Called To Be Saints
Dear Fellow Alumni and Friends of Fordham,
Pope Francis continues to capture the imagination of the world, and people are listening. In an insightful opinion piece in The Wall Street Journal last December, columnist Peggy Noonan said the Pope's message to us, in part, is "Be a Saint, Not a Scrooge."
Having read his apostolic exhortation, especially the controversial economics section, she thought of Charles Dickens and put Francis' thoughts this way: "Don't be Scrooge. He cared only for money, had no respect for the poor—he thought they should die and decrease the surplus population—wasn't the least bit interested in treating his employees justly or with compassion, and missed out on all the real joy of life, until he wised up." Full Story.
What will it take for each one of us to wise up? Certainly, for many years of our lives we've heard or read Holy Scripture, we've come to know and love the Church's official saints, made one or more of them perhaps our special patron saints, calling upon them in a particular difficult time of life. But often the thought is there's such a gap between their holy lives and my struggling one; between their many heroic deeds and closeness to God and my occasional good works and on-again, off-again relationship with God.
We tend to focus on the saints' perfections and think that with all our imperfections, foibles, and frailties we can never possibly match up. Such misguided thinking denies the reality that those saints in glory were fully human too; that each saint was also a sinner. How else explain Francis' response, "I am a sinner," to the interviewer's question, "Who is Jorge Bergoglio?" So how do we close the gap in our thinking? How do we wise up?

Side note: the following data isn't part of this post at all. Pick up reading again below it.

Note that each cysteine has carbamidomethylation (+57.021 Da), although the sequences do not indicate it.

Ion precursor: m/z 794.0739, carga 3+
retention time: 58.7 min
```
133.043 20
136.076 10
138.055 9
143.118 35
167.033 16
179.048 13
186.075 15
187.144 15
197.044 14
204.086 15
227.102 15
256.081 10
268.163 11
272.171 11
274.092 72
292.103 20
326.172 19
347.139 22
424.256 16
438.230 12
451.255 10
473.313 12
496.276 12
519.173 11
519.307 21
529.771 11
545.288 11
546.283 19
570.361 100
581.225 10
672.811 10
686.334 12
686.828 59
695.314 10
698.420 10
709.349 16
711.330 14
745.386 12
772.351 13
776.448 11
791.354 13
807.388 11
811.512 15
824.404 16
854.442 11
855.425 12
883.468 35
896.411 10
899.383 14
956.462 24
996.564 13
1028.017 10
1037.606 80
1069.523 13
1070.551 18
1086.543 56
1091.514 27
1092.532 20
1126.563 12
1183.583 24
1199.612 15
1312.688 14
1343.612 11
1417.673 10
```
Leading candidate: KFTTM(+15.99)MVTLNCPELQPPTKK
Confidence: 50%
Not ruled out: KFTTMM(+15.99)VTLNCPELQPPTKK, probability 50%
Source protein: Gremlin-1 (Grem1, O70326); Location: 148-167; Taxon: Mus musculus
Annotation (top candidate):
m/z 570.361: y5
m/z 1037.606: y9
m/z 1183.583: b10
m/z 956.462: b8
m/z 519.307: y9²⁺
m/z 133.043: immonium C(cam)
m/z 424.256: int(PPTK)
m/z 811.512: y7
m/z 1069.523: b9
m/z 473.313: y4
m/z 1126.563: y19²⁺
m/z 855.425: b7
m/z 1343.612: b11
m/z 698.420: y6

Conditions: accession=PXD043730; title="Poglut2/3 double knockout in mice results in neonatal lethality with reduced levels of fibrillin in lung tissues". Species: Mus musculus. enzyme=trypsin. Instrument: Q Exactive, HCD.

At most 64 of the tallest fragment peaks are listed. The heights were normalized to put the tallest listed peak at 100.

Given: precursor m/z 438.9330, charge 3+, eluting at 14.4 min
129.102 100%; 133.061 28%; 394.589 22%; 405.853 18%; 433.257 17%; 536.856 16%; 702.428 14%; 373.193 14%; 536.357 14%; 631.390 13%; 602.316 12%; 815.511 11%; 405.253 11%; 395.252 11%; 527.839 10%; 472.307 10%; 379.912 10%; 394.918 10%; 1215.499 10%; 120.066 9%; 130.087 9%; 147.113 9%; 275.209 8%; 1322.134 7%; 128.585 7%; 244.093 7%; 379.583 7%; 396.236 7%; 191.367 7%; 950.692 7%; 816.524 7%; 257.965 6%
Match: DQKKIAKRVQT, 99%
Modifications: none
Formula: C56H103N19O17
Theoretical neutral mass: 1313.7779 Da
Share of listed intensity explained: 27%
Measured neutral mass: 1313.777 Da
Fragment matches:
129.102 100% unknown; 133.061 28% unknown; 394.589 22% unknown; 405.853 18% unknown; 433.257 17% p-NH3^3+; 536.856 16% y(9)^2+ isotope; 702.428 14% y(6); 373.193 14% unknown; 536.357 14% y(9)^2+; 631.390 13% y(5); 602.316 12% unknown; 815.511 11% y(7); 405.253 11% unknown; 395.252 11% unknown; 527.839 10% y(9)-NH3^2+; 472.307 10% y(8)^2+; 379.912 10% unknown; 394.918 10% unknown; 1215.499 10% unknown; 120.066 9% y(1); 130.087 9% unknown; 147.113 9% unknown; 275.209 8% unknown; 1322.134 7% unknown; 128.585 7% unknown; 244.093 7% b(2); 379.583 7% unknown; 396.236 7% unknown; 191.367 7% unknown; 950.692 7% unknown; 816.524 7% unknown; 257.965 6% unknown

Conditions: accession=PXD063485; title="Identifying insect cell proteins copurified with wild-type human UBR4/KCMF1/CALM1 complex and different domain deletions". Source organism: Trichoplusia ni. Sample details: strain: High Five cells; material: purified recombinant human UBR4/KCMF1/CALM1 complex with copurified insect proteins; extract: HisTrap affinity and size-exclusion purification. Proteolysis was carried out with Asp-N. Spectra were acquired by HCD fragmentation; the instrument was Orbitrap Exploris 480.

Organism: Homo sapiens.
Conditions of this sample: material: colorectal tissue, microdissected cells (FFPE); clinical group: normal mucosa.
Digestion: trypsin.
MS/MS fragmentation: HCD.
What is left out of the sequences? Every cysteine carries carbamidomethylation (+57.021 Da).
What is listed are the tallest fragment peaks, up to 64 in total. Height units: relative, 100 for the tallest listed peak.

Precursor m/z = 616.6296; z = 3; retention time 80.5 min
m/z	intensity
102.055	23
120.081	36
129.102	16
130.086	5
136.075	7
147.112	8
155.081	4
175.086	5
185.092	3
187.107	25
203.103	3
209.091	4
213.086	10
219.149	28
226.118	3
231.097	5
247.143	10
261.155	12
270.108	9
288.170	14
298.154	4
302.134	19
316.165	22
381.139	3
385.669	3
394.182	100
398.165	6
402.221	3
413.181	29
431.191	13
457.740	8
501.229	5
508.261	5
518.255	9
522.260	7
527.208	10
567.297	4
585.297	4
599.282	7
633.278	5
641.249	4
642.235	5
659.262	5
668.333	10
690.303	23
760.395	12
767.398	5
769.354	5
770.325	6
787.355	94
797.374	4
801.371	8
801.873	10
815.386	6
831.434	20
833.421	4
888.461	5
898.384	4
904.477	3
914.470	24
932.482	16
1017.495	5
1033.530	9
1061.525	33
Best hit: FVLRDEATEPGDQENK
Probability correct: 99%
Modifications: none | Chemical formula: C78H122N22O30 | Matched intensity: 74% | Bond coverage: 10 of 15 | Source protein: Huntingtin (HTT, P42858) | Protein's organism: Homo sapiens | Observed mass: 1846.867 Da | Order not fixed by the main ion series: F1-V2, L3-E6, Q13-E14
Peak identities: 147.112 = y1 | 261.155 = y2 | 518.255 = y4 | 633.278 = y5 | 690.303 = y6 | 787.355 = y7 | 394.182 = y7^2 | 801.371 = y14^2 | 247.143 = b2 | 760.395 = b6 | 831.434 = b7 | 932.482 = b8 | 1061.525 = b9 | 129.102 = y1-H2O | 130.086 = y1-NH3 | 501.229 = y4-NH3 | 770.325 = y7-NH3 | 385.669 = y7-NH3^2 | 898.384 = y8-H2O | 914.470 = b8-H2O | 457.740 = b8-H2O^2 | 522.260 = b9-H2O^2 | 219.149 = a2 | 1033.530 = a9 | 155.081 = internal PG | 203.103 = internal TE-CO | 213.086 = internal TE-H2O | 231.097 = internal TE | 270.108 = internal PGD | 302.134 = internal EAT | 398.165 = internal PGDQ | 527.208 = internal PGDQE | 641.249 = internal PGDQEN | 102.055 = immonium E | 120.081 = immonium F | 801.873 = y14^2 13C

Perhaps one place to start is prayerful thinking. Find a quiet place; away from the computer, smart phone, Twitter, and Facebook. Count your blessings and be grateful. Consider this: we ignore the really important news because it happens slowly, but we obsess over trivial news because it happens all day long.
- The average American now retires at age 62. One hundred years ago, the average American died at age 51. (Enjoy your golden years—our ancestors didn't get any of them.)
- Almost no homes had a refrigerator in 1900, let alone a car. (Today they sell cars with refrigerators in them.)
- The average American home or apartment is twice as large as the average house or apartment in Japan, and three times larger than the average home or apartment in Russia.
- The average American workweek has declined from 66 hours in 1850, to 51 hours in 1909, to 34.8 hours today. (Enjoy your weekend.)
- And only 4 percent of humans get to live in America (Odds are you're one of them. Be thankful.)
As related by Peggy Noonan, Pope Francis is saying to each one of us: "Be a saint. Be better, kinder, more serious and loving, and help create systems that reflect good, kind, loving people." To me, this sounds like a sure formula for realizing the real joy of life!
Wishing you a restful, even prayerful, summer,
Dan Gatti, S.J., JES '65, GSE '66